The Congress party on Thursday called for an all-party meeting on electoral reforms by forming a committee and also demanded that a political funding bill be brought and debated extensively in Parliament.
“The Rajya Sabha has already conducted a very detailed discussion on electoral reforms when numerous other measures were brought.
“The measures were regarding partial proportionate representation as part of the budget speech. I gave concrete proposal on public or state funding of election,” said Congress spokesperson Rajeev Gowda.
“Numerous such proposals need to be examined. The time has come for cleaner and transparent political funding and for all these measures to be discussed, debated, analysed and then crystallised in the form of transparent political funding bill that is brought in, debated and voted on in both Houses of Parliament, subject to scrutiny by the appropriate Standing Committee,” he added.
Gowda also said: “With the amendment, Finance Minister Arun Jaitley has brought in, the limits on corporate funding and corporate donations have been removed.”
“With the new introduction of the electoral bonds where donations can be made through cheques, corporates can also buy these electoral bonds in designated banks and give those bonds anonymously to political parties,” he said.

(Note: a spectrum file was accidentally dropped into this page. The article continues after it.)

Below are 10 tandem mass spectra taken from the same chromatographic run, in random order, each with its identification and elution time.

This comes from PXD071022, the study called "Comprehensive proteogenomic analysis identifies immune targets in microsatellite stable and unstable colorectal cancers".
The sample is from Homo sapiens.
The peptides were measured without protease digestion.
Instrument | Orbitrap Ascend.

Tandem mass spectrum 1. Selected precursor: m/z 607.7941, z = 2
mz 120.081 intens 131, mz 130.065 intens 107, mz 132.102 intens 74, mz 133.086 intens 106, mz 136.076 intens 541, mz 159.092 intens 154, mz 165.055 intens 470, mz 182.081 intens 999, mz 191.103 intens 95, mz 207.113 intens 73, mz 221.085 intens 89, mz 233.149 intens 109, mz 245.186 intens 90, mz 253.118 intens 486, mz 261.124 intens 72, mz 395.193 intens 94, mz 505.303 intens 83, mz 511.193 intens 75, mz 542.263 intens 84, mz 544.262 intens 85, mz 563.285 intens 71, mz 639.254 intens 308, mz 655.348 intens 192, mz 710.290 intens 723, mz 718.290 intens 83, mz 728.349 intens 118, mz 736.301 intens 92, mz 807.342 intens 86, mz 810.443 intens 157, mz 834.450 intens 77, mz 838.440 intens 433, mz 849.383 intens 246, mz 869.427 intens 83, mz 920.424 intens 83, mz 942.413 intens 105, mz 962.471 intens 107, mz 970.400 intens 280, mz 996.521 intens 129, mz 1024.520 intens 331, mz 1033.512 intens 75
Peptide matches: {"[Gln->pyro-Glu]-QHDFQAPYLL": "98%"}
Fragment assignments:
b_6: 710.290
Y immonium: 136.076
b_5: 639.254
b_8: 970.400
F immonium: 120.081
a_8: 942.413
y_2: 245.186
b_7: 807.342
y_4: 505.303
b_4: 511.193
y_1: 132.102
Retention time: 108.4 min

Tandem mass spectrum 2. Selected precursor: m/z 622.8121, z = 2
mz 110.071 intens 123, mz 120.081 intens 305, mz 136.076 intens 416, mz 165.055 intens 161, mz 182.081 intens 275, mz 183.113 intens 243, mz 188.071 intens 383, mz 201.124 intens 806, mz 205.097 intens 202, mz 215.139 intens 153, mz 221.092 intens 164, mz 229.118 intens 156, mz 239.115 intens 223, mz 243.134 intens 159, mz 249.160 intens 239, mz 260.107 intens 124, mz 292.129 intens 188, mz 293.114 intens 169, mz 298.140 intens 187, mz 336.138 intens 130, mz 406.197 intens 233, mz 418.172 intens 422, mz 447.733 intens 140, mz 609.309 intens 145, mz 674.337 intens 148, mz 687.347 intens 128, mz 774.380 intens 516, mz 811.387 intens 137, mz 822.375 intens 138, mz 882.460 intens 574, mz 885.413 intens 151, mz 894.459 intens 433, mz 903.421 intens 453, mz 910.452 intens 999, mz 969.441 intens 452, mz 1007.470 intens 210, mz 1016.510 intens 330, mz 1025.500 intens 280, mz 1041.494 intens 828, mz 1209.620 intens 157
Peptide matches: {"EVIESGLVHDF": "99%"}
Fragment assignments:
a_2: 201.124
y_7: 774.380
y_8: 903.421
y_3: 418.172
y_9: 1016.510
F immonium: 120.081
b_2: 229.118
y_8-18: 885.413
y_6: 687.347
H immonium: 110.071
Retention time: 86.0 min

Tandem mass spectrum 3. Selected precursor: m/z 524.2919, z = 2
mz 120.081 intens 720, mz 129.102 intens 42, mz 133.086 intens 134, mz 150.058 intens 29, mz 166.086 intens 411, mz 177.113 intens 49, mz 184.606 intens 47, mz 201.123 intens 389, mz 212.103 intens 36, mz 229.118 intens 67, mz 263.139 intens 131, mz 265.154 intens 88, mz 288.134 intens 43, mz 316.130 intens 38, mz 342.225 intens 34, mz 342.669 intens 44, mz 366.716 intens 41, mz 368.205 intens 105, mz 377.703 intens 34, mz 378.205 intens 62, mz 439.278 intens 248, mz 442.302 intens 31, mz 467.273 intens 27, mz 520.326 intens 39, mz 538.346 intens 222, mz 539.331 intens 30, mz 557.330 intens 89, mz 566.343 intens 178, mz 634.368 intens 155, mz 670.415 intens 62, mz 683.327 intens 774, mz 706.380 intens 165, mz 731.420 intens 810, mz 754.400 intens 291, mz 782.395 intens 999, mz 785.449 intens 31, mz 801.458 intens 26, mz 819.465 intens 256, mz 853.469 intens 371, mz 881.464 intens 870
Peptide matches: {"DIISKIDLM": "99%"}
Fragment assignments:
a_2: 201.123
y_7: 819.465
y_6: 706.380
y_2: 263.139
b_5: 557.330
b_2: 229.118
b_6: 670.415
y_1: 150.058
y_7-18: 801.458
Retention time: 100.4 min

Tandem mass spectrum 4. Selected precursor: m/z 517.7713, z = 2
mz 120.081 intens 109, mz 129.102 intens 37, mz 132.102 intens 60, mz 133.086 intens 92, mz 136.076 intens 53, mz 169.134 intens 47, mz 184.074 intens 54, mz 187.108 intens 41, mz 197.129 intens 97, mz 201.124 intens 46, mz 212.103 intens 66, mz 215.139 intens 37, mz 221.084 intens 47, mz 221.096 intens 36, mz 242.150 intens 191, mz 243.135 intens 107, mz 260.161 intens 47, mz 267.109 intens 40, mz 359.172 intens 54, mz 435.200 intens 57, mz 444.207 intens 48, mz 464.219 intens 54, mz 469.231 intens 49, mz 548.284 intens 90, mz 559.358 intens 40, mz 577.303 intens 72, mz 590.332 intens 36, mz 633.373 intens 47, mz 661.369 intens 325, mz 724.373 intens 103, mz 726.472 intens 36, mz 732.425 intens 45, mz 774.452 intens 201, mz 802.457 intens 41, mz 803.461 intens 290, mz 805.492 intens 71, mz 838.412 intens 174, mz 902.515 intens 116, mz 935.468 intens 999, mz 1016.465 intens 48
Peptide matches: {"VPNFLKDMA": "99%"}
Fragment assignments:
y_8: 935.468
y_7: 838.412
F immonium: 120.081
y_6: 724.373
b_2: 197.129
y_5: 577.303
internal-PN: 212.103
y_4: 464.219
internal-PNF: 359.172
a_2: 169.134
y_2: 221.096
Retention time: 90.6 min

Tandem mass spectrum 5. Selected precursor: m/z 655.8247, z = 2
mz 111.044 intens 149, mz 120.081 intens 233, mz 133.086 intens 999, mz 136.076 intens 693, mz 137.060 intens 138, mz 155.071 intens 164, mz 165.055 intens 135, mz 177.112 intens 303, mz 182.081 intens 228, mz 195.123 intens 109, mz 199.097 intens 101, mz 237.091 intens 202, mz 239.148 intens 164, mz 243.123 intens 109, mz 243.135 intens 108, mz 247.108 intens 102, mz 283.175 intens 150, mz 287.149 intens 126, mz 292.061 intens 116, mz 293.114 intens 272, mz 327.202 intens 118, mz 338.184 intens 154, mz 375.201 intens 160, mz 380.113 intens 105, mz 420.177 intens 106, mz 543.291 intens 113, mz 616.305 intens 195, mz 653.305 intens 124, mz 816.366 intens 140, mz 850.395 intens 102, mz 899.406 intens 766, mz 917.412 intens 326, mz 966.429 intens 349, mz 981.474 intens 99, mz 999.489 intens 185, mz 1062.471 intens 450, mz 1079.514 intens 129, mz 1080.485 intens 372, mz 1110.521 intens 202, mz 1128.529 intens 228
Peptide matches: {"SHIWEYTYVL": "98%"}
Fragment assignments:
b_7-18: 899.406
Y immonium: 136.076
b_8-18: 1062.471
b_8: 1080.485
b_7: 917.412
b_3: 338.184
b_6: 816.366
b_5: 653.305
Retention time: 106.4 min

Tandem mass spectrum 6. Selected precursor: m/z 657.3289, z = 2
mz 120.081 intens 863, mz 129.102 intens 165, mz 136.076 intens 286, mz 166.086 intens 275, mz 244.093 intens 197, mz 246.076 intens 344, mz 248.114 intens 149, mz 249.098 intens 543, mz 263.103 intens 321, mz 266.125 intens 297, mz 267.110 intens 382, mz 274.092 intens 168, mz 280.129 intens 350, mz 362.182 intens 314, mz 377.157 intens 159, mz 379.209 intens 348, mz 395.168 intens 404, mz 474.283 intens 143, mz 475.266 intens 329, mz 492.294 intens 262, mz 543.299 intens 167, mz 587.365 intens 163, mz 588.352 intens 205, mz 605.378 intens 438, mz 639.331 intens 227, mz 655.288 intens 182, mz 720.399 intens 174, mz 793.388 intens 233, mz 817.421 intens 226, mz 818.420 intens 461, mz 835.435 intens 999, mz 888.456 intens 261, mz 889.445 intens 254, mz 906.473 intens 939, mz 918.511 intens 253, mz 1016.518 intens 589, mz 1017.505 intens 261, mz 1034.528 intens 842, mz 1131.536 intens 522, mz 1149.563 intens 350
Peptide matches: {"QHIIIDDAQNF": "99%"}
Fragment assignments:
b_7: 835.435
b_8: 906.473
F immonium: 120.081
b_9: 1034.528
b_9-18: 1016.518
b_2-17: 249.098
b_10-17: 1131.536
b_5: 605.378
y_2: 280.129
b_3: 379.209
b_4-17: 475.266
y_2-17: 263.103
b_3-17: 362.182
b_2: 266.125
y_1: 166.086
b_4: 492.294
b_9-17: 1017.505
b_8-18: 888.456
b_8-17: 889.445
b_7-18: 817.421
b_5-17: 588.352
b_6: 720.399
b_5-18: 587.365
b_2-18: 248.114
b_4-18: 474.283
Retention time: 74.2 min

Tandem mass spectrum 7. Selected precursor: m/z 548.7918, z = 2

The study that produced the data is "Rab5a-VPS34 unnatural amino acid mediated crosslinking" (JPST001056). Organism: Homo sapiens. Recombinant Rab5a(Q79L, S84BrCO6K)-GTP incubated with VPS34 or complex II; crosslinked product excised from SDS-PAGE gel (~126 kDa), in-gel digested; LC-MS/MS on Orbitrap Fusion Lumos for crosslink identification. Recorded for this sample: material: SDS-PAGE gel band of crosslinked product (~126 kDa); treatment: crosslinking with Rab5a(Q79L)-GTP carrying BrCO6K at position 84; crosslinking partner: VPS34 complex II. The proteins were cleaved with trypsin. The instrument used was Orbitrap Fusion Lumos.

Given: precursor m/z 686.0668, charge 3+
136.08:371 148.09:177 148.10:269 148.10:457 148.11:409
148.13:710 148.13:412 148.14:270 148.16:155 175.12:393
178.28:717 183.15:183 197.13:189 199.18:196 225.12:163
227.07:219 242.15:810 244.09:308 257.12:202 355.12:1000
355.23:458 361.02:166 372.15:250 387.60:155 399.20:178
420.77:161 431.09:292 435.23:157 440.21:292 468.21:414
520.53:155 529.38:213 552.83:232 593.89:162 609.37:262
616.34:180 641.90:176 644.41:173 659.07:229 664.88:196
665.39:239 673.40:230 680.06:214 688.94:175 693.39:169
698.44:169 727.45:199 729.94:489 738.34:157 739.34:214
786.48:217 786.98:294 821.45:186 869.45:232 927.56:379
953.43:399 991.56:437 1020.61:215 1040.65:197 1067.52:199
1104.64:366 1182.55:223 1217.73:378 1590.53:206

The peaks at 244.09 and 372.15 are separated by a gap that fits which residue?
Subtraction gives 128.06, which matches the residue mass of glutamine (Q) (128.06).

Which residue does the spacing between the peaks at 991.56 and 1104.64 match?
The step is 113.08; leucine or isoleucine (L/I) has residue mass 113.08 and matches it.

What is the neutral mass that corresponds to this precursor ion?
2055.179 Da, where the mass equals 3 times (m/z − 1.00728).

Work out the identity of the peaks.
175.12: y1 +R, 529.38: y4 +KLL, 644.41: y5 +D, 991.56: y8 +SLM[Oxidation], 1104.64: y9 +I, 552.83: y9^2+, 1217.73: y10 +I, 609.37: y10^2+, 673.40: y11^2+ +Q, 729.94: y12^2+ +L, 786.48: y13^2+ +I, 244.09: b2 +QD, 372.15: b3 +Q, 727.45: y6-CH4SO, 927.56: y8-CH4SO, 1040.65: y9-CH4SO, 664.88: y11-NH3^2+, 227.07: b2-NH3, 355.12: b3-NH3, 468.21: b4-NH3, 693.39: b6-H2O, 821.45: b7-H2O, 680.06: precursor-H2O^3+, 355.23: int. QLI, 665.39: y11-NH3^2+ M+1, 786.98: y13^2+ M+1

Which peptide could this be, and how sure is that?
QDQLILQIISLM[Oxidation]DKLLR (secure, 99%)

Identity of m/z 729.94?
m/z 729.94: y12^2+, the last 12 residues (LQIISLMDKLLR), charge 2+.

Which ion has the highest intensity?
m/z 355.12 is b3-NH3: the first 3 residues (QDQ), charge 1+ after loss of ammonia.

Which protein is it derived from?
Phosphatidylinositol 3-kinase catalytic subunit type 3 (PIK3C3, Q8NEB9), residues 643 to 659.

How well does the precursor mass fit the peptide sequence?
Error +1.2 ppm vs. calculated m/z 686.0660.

Gowda added: “You have now created a situation where you open the floodgates for corporate donations and corporate take-overs of political parties.
“You have gotten rid of that disclosure that until now allowed the people of India and anyone else concerned about public policy to see which party received money from which corporate and from which individual and to infer what policy outcome was influenced by which lobby.”
He also said: “A nudge here, a wink there and more than that arm-twist somewhere else will result in the coffers of the BJP and the ruling party overflowing with electoral bonds.”
“We have a very, very sad and negative development in the direction of election funding and transparency.
“These measures were brought in without extensive consultation, intensive consultation with all political parties and it is time that the Finance Minister and the Prime Minister put together a committee, bring together an all-party meeting and the set of meetings which are focused on electoral reforms,” said Gowda.
“Let us move this process further in the manner which has been enshrined in the Constitution bringing both Houses to bear on the debate,” he said.